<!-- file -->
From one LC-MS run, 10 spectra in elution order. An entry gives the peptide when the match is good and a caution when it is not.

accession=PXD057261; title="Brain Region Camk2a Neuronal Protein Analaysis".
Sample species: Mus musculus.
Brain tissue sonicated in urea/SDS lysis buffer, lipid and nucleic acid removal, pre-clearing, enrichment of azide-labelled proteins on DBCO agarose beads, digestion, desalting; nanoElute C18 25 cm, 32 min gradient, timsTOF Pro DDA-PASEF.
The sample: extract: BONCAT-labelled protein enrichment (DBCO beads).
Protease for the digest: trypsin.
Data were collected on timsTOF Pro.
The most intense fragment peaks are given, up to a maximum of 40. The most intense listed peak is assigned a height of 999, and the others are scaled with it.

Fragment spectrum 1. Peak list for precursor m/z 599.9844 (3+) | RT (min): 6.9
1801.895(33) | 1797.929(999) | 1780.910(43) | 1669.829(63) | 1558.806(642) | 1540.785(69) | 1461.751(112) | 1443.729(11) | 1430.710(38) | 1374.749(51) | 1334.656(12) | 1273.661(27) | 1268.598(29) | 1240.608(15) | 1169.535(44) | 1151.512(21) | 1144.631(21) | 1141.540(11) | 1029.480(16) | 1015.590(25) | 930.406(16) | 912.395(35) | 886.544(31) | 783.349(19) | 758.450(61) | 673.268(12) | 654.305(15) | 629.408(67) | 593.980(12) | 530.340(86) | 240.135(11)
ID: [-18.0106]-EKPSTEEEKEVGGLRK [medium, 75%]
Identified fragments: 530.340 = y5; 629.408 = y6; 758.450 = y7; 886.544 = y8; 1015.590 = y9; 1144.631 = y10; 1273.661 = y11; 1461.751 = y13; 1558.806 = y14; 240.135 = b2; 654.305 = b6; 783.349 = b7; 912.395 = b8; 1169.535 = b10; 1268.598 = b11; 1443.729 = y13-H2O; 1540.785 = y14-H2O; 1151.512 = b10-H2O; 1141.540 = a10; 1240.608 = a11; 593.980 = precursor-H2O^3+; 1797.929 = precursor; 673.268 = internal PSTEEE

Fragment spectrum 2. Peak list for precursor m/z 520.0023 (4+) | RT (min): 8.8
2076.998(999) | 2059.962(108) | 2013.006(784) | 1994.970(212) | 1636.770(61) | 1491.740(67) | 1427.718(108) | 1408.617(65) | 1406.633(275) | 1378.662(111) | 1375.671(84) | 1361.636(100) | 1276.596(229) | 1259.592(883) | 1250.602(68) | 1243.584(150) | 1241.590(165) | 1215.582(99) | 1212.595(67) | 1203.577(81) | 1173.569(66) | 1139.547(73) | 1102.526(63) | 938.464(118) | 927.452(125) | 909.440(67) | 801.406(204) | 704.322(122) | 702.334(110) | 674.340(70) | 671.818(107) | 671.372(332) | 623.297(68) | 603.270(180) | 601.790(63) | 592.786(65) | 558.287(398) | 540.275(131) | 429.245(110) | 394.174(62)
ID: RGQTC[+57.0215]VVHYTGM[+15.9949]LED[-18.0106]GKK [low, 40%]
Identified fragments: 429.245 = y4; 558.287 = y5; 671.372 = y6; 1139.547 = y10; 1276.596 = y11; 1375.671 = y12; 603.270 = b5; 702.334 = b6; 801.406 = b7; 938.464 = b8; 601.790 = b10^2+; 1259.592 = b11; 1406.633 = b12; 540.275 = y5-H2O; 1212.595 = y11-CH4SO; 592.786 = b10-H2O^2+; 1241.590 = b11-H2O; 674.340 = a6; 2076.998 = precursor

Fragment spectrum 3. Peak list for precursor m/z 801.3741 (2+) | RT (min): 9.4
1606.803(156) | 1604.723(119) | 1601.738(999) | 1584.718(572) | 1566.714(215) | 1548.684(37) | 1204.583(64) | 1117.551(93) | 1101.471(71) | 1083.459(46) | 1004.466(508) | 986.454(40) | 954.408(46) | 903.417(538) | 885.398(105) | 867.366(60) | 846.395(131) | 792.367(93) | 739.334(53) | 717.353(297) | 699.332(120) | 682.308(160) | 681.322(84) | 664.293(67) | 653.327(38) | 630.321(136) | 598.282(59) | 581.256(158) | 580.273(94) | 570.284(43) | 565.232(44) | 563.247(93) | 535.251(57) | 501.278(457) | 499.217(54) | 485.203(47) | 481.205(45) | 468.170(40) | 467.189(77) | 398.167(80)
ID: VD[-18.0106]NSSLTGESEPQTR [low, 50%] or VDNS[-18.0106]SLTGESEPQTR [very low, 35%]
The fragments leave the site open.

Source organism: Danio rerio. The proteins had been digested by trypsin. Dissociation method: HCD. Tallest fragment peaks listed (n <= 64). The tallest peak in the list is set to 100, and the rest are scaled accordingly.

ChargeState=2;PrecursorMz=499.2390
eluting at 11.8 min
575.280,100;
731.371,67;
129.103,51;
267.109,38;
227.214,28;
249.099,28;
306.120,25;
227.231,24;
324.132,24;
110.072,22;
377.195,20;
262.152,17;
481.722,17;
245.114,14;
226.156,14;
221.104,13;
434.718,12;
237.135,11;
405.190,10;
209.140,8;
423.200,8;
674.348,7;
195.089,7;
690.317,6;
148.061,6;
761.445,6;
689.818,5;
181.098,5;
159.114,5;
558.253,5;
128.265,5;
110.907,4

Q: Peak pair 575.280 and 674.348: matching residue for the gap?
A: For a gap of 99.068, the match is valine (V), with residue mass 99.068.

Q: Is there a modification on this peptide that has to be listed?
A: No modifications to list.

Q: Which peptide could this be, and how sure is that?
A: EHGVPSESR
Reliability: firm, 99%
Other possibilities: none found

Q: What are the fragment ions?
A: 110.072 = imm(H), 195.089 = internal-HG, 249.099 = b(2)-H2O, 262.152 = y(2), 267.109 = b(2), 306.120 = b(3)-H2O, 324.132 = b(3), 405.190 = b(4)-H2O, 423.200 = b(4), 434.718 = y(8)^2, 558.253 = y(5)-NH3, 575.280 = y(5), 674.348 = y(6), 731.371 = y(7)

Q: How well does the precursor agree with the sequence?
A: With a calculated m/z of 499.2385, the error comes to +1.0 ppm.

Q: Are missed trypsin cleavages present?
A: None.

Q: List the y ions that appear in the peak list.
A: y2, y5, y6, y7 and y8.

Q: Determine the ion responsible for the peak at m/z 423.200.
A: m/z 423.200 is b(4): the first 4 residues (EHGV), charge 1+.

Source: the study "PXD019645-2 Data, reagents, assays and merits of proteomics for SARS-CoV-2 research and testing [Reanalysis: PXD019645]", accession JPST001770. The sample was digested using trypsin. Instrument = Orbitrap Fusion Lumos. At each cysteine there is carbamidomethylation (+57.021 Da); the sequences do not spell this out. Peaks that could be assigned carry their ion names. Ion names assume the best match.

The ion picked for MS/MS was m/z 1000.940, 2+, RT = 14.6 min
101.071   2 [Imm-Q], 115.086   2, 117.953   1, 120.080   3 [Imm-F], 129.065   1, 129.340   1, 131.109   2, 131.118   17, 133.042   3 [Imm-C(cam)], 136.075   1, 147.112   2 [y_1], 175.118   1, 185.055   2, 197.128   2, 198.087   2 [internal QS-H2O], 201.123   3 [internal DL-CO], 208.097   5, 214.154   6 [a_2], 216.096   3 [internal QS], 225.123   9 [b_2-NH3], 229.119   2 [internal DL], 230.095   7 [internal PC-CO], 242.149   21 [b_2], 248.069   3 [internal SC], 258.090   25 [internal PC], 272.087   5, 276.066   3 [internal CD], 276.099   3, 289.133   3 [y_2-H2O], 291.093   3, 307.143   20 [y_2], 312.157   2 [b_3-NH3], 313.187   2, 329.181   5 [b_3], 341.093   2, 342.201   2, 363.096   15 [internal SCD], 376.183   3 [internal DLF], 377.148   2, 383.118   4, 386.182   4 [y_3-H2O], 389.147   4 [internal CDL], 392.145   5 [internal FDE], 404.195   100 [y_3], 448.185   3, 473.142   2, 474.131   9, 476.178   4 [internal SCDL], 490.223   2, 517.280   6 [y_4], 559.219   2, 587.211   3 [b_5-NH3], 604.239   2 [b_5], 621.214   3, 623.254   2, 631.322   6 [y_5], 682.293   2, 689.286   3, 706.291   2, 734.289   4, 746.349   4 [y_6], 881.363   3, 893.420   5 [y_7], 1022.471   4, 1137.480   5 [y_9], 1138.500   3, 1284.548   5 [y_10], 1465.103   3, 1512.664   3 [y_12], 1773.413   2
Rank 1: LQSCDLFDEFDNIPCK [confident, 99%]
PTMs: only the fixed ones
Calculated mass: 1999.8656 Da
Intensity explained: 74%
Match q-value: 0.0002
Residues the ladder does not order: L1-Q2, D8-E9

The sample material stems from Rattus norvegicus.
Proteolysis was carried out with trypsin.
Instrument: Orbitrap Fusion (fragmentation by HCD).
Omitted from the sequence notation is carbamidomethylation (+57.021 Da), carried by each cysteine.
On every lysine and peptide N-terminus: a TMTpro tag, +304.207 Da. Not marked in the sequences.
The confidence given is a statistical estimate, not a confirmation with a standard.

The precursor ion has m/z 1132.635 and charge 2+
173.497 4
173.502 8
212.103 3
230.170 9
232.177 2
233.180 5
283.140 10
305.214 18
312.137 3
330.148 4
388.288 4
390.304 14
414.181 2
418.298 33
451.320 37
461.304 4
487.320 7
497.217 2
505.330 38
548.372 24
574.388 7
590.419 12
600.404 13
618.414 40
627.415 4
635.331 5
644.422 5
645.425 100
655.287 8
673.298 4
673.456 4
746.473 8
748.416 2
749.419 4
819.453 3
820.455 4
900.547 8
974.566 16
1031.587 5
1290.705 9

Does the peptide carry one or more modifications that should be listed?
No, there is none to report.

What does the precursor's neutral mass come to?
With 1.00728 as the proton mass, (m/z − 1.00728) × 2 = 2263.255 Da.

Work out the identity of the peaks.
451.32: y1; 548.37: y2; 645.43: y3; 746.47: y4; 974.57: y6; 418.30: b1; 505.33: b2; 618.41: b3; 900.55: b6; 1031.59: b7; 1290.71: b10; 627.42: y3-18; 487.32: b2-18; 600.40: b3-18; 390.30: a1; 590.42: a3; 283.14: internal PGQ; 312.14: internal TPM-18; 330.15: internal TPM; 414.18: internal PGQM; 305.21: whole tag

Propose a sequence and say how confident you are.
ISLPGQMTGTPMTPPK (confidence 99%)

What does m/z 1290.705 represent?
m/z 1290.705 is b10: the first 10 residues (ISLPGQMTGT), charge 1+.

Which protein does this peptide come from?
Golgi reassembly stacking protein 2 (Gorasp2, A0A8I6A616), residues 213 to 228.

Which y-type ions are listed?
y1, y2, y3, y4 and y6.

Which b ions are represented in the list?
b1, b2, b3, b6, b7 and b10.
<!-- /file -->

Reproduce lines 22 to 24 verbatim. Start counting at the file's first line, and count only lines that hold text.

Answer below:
ChargeState=2;PrecursorMz=499.2390
eluting at 11.8 min
575.280,100;